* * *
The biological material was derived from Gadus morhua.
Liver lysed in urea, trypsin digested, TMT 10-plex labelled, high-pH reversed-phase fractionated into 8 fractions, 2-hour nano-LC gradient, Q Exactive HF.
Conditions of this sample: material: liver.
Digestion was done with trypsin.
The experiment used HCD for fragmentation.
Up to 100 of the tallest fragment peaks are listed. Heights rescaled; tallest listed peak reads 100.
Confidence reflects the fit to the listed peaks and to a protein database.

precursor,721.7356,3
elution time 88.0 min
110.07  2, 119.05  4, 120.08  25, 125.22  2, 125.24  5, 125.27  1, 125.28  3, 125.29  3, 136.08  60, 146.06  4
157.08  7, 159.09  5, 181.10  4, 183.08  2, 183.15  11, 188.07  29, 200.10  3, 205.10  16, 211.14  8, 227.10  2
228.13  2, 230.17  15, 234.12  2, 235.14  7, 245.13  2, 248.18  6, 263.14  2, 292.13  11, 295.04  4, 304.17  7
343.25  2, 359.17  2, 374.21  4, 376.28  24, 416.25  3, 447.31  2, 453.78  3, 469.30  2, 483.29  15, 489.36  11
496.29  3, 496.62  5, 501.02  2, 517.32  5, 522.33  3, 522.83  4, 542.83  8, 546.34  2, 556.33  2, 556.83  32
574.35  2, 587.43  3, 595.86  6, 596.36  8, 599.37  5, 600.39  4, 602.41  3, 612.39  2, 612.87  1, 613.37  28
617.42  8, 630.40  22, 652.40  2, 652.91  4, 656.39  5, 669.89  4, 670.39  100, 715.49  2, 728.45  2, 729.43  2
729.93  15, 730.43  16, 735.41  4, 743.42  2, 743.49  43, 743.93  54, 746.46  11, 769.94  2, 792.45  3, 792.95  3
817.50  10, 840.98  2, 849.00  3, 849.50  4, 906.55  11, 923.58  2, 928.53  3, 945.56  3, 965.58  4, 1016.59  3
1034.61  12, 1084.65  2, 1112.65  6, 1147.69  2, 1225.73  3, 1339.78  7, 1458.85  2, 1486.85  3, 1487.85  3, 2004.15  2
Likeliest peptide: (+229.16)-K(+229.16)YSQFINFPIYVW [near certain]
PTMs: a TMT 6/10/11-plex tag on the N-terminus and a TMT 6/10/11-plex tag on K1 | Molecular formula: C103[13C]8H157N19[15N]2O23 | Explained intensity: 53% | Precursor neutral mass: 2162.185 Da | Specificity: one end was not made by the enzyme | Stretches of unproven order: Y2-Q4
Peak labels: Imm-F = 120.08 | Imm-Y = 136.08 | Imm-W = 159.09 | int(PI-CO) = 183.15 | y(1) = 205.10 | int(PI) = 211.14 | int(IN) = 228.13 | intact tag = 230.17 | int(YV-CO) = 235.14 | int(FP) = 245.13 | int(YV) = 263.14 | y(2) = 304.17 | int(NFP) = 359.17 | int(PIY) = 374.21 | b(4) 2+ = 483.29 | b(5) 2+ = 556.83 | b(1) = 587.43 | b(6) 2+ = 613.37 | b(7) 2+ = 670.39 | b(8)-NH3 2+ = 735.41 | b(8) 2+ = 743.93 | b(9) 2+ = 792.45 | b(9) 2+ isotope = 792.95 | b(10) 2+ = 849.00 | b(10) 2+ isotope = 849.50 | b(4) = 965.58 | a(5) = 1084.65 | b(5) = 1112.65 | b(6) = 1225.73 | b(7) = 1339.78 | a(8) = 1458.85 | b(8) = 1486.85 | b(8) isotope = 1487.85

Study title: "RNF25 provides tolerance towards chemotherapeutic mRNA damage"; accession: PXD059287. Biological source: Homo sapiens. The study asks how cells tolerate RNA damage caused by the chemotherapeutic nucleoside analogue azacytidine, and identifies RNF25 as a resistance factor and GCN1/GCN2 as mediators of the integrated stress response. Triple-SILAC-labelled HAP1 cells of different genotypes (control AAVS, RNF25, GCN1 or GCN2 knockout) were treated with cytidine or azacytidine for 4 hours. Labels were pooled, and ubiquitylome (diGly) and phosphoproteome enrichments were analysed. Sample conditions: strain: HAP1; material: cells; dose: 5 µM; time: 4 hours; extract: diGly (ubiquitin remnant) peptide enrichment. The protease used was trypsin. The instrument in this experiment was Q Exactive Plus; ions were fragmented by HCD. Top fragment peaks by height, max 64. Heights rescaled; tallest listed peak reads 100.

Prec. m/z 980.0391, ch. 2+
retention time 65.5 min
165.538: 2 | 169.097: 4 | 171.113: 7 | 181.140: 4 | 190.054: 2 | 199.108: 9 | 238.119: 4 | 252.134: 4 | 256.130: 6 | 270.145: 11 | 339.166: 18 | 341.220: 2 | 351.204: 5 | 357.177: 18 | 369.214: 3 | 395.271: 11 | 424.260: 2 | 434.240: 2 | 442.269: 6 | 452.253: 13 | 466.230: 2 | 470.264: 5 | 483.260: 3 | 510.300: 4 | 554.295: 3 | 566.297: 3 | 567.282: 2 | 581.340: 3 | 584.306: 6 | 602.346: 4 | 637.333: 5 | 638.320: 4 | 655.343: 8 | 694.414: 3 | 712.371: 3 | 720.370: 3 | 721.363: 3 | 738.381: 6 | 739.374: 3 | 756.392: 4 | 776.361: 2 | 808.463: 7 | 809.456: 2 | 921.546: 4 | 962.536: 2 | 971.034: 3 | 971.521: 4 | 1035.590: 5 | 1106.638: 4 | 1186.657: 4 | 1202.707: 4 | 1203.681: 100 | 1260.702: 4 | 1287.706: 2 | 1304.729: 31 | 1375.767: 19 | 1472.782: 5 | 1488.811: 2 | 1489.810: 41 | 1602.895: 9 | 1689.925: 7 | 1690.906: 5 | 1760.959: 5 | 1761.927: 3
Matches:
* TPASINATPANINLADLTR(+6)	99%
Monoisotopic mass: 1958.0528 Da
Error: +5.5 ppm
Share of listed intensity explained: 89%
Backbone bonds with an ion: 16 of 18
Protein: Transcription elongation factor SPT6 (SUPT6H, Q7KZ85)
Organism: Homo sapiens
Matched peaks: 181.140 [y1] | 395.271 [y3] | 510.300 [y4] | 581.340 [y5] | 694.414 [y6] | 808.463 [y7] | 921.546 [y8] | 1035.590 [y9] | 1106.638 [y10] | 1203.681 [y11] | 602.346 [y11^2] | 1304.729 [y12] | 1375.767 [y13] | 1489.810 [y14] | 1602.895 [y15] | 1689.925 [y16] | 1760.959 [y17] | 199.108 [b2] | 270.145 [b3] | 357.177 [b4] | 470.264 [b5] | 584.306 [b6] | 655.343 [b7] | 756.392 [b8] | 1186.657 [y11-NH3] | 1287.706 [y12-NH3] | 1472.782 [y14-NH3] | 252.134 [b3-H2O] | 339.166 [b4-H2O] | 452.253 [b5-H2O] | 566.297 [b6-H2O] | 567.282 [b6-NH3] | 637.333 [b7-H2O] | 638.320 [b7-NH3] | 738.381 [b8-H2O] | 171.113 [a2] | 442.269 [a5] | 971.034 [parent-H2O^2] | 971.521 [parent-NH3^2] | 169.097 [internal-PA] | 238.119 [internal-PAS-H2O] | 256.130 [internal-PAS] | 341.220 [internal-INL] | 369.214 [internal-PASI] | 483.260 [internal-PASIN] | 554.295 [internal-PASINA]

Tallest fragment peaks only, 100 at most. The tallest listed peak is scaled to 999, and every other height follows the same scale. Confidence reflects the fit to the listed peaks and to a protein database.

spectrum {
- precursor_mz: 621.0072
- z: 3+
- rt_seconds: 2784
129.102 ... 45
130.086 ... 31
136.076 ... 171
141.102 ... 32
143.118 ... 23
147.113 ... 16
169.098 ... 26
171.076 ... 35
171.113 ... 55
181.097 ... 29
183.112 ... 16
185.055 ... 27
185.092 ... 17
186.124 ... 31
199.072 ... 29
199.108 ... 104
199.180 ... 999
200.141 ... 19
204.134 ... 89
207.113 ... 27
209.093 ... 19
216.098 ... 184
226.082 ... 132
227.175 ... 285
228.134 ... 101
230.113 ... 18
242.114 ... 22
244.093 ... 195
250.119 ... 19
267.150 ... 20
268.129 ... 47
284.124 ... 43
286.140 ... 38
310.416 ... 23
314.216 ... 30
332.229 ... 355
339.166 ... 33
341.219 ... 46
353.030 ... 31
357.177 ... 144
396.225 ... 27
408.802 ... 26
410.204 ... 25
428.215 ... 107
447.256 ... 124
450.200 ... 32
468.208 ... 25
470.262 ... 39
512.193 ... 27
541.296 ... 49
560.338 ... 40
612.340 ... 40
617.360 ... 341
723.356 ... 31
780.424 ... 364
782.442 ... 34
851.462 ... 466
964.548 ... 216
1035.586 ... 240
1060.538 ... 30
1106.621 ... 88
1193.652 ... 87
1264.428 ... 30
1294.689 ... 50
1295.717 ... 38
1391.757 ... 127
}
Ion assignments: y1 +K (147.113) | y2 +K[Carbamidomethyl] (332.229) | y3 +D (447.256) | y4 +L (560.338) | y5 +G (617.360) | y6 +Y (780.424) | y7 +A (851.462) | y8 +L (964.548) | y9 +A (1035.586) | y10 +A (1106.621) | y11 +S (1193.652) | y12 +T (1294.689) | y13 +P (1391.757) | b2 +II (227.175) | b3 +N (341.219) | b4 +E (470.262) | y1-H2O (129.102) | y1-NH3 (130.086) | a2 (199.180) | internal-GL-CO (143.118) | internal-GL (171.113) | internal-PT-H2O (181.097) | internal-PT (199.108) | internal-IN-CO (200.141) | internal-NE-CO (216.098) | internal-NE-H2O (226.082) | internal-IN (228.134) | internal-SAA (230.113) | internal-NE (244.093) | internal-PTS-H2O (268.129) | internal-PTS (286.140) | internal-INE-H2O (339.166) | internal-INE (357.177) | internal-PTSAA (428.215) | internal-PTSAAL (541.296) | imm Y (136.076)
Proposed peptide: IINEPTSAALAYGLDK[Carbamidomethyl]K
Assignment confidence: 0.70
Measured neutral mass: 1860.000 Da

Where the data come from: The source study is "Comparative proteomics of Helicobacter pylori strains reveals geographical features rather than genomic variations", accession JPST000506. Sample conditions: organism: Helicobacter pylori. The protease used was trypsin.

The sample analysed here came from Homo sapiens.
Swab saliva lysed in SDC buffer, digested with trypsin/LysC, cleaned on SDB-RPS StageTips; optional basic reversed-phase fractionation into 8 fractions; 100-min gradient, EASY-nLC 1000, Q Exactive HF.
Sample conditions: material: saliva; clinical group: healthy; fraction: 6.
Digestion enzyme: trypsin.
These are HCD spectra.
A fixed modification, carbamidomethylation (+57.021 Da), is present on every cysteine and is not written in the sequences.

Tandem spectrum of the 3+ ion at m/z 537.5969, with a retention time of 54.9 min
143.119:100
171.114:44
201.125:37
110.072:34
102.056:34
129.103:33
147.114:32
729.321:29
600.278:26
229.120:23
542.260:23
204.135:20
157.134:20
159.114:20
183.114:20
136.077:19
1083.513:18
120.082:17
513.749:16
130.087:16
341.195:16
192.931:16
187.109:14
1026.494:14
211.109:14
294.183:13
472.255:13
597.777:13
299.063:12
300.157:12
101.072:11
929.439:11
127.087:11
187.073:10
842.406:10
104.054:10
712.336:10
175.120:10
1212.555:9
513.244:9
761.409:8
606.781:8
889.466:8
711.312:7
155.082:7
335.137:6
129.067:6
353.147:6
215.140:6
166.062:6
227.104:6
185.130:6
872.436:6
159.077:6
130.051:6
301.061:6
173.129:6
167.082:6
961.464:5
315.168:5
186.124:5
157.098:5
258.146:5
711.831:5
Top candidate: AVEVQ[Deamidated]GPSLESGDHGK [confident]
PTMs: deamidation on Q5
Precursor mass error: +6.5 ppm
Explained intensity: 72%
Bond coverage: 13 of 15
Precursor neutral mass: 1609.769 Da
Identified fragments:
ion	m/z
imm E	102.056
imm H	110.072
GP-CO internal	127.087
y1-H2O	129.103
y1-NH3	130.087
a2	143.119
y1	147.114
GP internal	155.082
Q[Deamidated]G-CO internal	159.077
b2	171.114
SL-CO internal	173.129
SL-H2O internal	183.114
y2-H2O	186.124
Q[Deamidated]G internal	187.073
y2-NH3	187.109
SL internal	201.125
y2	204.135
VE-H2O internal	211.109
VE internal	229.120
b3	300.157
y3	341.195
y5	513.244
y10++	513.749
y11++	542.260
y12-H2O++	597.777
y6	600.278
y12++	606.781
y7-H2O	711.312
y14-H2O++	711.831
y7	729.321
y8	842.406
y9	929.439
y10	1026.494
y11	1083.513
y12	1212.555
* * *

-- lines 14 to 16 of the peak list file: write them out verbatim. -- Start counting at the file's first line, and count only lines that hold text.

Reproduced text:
496.29  3, 496.62  5, 501.02  2, 517.32  5, 522.33  3, 522.83  4, 542.83  8, 546.34  2, 556.33  2, 556.83  32
574.35  2, 587.43  3, 595.86  6, 596.36  8, 599.37  5, 600.39  4, 602.41  3, 612.39  2, 612.87  1, 613.37  28
617.42  8, 630.40  22, 652.40  2, 652.91  4, 656.39  5, 669.89  4, 670.39  100, 715.49  2, 728.45  2, 729.43  2